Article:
Hi, my name is Kelly and I’m a personal wardrobe stylist. There I said it. Almost like admitting alcoholism in a room full of alcoholics. The first step is acceptance. Oh if they could only see me now; my former colleagues on the fire department. To say that the firehouse is the last bastion of testosterone laced bravado is an understatement. This makes my current profession all the more surprising, especially to me.
I never gave fashion a second thought for most of my life. And truthfully, even today, even though it’s my profession, unless I need to dress-to-impress I am blissfully unaware of what I’m choosing to wear for the day. Shorts and a T-shirt are my uniform. But what’s odd to me is I am pretty darn good, even savant-like, at dressing and styling men, especially in tailored clothing, or suits as most people know it.
Where this skill came from, I have no idea. I suspect it’s a combination of paying attention as I learned my craft, caring about what I was doing, and spending some time keeping up on the latest trends (all the ingredients of a competent employee in any field). I don’t think it hurts that a former girlfriend, an accomplished artist, once said I had a very good “eye” for art…an intuitive sense of what worked, spatially.
So, the point here is not to tout my horn and bore you with what a great stylist I am, the point is to illustrate how interesting life, and our career choices can be. I began, and spent most of my adult life in the “First Responder” world…paramedic…firefighter…fire captain. According to studies, most people change careers several times over the course of their lifetime.
When I left the emergency services world, I dabbled in the law (giving law school a shot for a time) but eventually found myself faced with the reality that my resources were dwindling and I needed a job. A nationally known department store opened nearby and I applied for a job selling suits. Quite frankly it wasn’t something I wanted to do or envisioned as a career, but I needed to make the rent and eat, and selling suits (although I have no sales background) sounded somewhat sophisticated (hence massaging my wounded ego).
As it turns out, I took to it like moth to flame, and was eventually named our stores first Men’s Personal Stylist. I have been fortunate enough to enjoy developing some genuine friendships with some of my clients and that has been the bright spot of my journey into fashion/retail. Well, that and the benefits. Say what you will about retail, but most high-end companies in this arena do provide excellent employee benefits.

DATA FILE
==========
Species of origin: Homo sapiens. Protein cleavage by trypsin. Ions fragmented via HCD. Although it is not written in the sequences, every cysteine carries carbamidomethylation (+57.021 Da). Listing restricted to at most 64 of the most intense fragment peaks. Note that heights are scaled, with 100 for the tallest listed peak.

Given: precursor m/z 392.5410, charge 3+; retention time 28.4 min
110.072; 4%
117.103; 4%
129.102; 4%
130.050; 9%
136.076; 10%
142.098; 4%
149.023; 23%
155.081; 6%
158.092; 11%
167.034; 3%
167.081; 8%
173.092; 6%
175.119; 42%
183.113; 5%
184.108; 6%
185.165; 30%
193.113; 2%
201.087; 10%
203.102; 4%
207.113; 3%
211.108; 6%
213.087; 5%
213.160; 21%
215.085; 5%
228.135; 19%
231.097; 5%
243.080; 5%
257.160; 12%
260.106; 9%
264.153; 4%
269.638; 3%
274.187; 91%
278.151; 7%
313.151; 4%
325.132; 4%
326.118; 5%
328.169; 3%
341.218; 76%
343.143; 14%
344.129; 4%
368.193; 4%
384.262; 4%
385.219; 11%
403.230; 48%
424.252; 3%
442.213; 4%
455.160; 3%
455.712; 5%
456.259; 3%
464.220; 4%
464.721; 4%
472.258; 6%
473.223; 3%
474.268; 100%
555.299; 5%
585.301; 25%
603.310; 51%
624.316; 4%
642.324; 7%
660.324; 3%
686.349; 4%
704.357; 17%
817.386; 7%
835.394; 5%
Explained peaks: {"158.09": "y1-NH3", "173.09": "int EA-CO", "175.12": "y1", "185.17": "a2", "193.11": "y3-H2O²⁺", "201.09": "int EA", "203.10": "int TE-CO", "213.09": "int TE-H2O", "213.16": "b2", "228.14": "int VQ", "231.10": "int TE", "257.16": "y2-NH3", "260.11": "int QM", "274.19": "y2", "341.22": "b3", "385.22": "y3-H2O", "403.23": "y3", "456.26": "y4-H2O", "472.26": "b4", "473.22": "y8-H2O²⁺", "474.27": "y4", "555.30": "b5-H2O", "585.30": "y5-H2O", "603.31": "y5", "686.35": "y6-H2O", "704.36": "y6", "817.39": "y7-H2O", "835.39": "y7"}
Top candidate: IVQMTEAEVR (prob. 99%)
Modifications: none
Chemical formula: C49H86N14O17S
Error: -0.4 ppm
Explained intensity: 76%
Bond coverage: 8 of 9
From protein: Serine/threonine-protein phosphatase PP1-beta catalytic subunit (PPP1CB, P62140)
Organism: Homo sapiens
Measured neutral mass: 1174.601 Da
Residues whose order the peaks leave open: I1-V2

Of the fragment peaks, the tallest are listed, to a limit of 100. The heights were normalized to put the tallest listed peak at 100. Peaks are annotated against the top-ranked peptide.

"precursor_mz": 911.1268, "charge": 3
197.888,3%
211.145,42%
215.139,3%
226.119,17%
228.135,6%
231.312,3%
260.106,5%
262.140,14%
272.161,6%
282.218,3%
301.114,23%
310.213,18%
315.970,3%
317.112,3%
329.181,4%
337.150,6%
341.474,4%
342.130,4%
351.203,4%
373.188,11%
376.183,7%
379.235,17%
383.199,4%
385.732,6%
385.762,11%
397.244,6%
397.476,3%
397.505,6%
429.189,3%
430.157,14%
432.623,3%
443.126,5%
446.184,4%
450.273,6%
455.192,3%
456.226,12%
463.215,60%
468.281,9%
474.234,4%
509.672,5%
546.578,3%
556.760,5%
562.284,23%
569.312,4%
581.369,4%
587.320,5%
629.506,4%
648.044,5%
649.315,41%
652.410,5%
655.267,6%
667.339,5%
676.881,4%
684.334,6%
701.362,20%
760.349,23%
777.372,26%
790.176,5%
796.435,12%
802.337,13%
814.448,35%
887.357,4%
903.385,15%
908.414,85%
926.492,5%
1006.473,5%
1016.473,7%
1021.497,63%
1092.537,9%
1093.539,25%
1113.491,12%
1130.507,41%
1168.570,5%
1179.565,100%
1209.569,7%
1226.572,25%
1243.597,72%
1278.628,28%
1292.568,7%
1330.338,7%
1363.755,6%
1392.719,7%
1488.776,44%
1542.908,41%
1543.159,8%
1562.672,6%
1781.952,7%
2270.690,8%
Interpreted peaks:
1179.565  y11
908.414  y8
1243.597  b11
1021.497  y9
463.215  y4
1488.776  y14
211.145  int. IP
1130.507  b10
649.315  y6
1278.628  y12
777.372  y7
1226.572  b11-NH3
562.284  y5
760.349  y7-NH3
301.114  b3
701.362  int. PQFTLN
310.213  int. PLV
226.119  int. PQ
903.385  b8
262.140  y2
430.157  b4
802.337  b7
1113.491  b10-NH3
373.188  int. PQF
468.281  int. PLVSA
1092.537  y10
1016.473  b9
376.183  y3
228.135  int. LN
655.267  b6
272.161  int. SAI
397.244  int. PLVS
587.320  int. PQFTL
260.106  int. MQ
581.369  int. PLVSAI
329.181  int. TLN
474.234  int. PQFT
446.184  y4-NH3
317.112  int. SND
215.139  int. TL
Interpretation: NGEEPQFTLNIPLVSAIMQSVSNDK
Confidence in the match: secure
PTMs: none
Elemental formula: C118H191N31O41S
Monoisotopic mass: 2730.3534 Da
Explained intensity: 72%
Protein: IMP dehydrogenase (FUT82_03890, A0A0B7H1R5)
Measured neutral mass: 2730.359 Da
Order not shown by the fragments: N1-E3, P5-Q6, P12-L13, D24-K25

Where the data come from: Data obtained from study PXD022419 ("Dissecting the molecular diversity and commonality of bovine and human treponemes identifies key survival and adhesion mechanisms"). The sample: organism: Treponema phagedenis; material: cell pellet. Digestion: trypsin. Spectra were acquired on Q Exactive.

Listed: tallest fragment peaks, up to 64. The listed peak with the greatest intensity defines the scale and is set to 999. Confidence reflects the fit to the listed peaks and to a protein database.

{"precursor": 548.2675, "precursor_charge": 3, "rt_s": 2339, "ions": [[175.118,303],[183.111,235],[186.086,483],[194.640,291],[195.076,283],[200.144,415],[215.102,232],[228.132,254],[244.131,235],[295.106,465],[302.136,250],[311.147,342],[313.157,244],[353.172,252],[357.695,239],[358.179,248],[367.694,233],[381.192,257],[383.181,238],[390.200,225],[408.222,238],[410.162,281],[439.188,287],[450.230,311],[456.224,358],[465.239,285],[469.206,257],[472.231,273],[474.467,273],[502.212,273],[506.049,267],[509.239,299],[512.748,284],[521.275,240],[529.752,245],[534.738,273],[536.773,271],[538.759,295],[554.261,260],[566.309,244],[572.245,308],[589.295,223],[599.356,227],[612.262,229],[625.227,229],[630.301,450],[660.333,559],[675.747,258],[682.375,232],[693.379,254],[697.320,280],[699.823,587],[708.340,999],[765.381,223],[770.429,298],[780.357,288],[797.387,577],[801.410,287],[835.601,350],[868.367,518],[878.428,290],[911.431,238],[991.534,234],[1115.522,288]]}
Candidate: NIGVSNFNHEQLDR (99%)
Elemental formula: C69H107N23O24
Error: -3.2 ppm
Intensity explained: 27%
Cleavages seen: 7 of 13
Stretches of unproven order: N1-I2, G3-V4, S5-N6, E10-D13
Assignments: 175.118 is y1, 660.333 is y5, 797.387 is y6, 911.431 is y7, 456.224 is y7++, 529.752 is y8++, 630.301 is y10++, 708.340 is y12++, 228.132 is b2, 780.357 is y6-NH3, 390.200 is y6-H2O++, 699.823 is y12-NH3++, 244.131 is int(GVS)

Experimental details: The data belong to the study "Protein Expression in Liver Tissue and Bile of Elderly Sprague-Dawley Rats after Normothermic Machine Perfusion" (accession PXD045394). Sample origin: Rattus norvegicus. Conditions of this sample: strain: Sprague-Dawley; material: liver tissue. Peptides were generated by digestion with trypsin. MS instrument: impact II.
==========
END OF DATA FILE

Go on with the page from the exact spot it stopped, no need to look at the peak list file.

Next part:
The downside: the entitled customer that treats us like the “help”…or worse yet treats us like the face of evil. Or the fraudster that affects a sense of outrage when we won’t return merchandise that has been worn or is over 10 years old. Witness the spoiled trophy wife who will never be satisfied until she has made a salesperson cry. Yes, these are daily challenges, and beyond the challenge of standing all day, make this an unusually stressful job, quite frankly much more so than my former profession. Please think about this next time you are about to go ballistic at your local retail establishment. The majority of us are hardworking people in a tough job who really are trying to make you happy. Step back once in a while and stop being so entitled…come down to our level and let’s work together to solve your “problem”.
Okay, excuse the rant…the point of the blog is this: I never thought fashion was important…in some ways, I still don’t. I find people who put appearances ahead of character to be vacant and useless…that said…something happens to the man or woman who puts on a properly fitted garment and looks in the mirror…or a beautiful dress…it inspires confidence. And for that, I’ve stopped arguing that fashion is meaningless. The old adage does apply…if you look good, you feel good…guess it’s time for me to stop arguing.